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Tammy Messina: Abstaining from voting not an option

Right here, right now

Posted: July 27, 2012 2:00 a.m.
Updated: July 26, 2012 9:18 p.m.

A couple of weeks ago, The Signal published a story titled, “Alaska town’s mayor is a cat.” While the story was probably intended to add a little humor to our local paper, there is a very real issue behind it.

The story didn’t include much detail except to say that Stubbs the cat was elected mayor 15 years ago when residents didn’t like any of the candidates on the ballot.

Most of us have probably been there, facing a ballot that doesn’t have that “perfect” candidate listed. But is there really such a thing? Is it even realistic to expect that any person’s ideology will line up with everything I stand for?

And if they do, how many other people are they not going to line up with? There aren’t many people who agree with my way of thinking 100 percent of the time. So what’s a constituent to do?

I know there are often more than two candidates on the ballot for any given office, but unfortunately, for now, the smaller parties (Libertarian, Green, etc.) just don’t have enough of a following to stand a fighting chance. For simplicity’s sake, let’s just focus on the two major parties for now.

In November, we’ll have two top contenders to consider on our local ballots: one Democrat, one Republican.

Us Republicans have just been through one of the most contentious primaries, at all levels of office, that I’ve ever seen. After having seen everyone’s dirty laundry, constituents can find it difficult to get behind any candidate for the upcoming general election. But basically, you have three choices:

1. Vote for the Republican candidate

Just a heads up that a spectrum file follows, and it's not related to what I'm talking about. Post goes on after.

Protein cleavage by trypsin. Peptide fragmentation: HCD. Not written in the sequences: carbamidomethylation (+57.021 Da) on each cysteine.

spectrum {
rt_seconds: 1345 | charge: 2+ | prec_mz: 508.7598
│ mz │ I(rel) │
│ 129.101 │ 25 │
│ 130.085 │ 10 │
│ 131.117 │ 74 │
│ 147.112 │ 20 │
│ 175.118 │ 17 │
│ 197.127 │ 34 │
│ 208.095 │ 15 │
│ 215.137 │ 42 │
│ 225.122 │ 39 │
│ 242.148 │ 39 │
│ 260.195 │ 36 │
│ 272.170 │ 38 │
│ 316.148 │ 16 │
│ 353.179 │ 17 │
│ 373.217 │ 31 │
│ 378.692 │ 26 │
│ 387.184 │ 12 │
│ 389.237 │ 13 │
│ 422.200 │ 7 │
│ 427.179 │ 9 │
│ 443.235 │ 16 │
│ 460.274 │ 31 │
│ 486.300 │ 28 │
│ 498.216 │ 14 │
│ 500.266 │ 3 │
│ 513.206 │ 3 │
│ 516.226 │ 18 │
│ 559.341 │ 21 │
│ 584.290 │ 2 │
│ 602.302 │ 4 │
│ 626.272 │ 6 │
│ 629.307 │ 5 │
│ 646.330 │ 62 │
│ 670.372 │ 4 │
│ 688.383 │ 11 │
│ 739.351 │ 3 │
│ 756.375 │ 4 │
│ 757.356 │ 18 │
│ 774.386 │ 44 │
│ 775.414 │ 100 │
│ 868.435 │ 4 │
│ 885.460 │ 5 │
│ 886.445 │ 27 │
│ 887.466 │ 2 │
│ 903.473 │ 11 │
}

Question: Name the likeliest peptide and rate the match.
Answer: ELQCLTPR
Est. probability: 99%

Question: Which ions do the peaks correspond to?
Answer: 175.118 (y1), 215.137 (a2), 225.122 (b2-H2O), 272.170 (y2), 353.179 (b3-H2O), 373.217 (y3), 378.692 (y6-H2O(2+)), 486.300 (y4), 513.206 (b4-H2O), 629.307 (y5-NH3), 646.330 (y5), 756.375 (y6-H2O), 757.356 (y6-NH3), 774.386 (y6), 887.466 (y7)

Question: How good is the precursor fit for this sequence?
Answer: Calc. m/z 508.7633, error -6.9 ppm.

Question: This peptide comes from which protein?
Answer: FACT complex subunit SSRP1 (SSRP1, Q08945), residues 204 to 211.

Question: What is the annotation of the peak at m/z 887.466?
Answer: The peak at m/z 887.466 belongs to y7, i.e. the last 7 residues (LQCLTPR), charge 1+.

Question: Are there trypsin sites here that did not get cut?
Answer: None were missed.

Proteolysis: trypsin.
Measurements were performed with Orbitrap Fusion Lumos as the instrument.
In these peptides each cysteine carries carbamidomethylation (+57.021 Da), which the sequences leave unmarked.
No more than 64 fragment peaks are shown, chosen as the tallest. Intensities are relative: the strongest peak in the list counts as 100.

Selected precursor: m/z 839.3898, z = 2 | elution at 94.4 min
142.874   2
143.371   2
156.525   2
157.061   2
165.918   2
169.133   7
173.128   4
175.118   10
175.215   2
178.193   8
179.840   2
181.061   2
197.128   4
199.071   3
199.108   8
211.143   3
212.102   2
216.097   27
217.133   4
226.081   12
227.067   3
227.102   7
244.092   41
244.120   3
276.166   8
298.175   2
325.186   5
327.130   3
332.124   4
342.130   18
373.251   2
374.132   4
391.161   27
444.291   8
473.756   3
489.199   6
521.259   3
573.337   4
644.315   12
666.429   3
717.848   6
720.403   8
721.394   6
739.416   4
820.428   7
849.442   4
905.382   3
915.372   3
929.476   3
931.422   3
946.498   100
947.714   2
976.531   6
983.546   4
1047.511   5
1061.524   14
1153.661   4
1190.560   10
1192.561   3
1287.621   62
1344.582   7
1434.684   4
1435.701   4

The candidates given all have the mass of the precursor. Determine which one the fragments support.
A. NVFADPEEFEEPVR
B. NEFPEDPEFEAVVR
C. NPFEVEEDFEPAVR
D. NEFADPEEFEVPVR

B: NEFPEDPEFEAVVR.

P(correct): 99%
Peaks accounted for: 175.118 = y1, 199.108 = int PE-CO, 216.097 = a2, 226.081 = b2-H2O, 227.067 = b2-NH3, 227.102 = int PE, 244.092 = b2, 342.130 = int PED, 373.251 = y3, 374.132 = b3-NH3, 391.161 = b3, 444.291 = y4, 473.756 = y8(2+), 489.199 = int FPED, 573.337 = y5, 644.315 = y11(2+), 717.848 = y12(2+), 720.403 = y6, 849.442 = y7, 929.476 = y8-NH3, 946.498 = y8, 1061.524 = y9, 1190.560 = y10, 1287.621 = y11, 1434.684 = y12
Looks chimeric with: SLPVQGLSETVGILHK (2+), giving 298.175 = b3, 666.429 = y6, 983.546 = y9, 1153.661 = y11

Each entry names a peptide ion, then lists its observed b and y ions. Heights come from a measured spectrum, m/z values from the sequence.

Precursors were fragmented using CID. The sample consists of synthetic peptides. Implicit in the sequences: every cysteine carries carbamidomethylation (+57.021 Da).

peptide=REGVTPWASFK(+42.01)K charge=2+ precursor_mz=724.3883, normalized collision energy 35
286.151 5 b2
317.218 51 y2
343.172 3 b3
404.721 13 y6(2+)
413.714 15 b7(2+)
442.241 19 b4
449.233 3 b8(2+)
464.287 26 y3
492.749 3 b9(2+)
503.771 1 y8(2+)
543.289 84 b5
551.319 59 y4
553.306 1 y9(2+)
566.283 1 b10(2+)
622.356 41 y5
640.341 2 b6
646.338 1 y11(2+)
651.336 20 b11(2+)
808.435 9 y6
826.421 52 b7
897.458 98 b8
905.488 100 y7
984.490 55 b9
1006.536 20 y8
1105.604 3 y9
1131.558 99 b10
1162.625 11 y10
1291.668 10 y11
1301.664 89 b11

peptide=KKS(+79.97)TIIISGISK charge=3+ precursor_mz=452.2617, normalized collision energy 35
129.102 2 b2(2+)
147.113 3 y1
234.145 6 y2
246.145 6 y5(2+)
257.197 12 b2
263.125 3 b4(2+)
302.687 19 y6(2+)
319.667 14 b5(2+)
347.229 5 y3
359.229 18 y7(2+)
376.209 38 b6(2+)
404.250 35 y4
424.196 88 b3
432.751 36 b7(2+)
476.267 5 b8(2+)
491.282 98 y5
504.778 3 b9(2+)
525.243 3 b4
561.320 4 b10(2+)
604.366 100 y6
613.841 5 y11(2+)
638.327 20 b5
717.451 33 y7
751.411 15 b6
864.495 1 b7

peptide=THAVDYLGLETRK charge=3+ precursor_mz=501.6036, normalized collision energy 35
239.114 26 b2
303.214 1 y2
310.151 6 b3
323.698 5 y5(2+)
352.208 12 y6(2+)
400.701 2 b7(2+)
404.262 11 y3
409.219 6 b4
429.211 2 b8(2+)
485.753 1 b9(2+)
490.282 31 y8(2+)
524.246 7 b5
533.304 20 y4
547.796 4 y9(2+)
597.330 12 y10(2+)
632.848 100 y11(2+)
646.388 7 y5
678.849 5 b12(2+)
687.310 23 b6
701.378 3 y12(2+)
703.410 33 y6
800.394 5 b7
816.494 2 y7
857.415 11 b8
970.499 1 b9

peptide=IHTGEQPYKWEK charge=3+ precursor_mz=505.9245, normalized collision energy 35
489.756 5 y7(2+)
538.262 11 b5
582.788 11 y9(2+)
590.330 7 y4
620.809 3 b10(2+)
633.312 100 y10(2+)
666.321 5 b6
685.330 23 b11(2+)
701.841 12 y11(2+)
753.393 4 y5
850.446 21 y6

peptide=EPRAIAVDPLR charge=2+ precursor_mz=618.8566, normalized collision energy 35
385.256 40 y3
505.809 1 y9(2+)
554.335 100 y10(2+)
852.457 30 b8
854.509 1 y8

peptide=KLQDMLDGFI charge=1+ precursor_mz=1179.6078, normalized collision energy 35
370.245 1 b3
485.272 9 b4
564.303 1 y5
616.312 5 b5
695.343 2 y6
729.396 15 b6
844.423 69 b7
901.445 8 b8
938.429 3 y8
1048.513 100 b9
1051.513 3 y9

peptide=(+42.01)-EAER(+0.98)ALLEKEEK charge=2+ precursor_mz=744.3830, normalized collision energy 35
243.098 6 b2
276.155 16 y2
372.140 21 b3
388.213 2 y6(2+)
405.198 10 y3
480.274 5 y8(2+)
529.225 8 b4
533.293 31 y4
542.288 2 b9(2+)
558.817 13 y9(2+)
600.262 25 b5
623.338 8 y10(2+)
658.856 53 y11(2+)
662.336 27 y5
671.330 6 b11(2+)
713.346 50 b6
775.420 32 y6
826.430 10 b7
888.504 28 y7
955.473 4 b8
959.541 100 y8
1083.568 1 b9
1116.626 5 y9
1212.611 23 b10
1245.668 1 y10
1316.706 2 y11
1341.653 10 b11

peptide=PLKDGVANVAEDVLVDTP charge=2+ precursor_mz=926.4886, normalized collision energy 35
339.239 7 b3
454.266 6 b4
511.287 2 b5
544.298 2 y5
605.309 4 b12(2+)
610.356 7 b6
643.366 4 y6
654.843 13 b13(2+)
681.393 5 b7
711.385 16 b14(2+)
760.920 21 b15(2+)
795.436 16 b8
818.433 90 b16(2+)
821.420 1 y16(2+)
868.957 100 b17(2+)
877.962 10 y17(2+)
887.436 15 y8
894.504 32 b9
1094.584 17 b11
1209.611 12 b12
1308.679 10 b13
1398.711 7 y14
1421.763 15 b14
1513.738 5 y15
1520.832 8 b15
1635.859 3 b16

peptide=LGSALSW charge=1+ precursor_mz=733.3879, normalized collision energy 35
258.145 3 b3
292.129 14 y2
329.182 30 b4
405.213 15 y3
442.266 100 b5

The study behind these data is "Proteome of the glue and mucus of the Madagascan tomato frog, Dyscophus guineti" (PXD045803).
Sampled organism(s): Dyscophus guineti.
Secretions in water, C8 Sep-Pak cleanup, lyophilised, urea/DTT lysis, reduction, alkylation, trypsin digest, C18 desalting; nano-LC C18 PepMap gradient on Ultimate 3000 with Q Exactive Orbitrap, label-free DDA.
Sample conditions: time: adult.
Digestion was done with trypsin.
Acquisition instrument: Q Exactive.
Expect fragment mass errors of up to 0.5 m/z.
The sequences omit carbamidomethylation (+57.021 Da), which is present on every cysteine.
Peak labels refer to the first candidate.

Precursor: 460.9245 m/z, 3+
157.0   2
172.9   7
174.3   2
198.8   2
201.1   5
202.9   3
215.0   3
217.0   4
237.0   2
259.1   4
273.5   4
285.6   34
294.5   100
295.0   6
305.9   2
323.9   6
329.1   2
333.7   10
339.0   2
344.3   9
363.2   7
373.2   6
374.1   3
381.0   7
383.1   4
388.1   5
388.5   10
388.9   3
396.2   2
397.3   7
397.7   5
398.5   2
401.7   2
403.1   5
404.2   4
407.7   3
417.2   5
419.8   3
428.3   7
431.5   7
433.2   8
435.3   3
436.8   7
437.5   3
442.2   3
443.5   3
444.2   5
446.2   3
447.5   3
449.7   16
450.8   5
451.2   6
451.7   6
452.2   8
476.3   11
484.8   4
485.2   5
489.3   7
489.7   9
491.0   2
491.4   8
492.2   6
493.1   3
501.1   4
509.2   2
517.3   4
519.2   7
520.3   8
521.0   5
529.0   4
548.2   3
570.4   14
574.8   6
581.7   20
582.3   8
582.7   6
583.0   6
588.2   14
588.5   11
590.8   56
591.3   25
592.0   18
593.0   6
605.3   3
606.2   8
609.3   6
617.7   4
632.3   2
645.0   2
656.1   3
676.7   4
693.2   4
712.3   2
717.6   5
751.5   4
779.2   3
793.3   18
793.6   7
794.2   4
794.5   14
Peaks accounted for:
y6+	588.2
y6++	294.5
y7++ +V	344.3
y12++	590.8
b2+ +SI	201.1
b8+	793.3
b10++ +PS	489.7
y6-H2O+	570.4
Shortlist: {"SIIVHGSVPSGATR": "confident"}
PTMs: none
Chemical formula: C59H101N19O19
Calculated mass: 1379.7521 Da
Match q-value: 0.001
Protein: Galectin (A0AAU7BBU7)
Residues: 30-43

2. Vote for the Democratic candidate

3. Don’t vote at all

Only you know what you stand for and what your core beliefs are. You have to evaluate each candidate and determine which one lines up most closely.

If you are truly a Republican with conservative values ­— including anti-abortion and traditional family values — it will be difficult, if not impossible, to vote for a Democrat. The chasm is just too great a divide.

Now the question remains, can you get behind the Republican Party nominee? I hear many people say they cannot. And they have very valid concerns that can be listed in great detail.

What happens if enough people decide not to vote at all? It’s a sheer numbers game. The fewer Republican votes that are cast for any given position, the easier it is for the Democrat to potentially take the position.

Sure, you’re only one vote. But every vote is counted and you’re not the only one voting ... or not voting. It all adds up. Not voting at all is almost as good as casting a vote for the Democrats.

My belief system admonishes me to be involved in the selection of our government representatives, which means I need to know my candidates and what they stand for and I have to vote. Abstaining is not an option because that would be simply throwing away the right you have as an American citizen that our forefathers and military fight for and protect every day.

Sure, writing in “Stubbs the cat” for “name the position” is really a fourth option, but it would essentially be the same as not voting at all, and that is not an option.

It’s our responsibility to make the tough choices because they will have long-lasting impacts on the laws governing our entire nation.

Tammy Messina is a resident of Santa Clarita, a local business owner, and a producer for The Real Side Radio Show. She can be reached at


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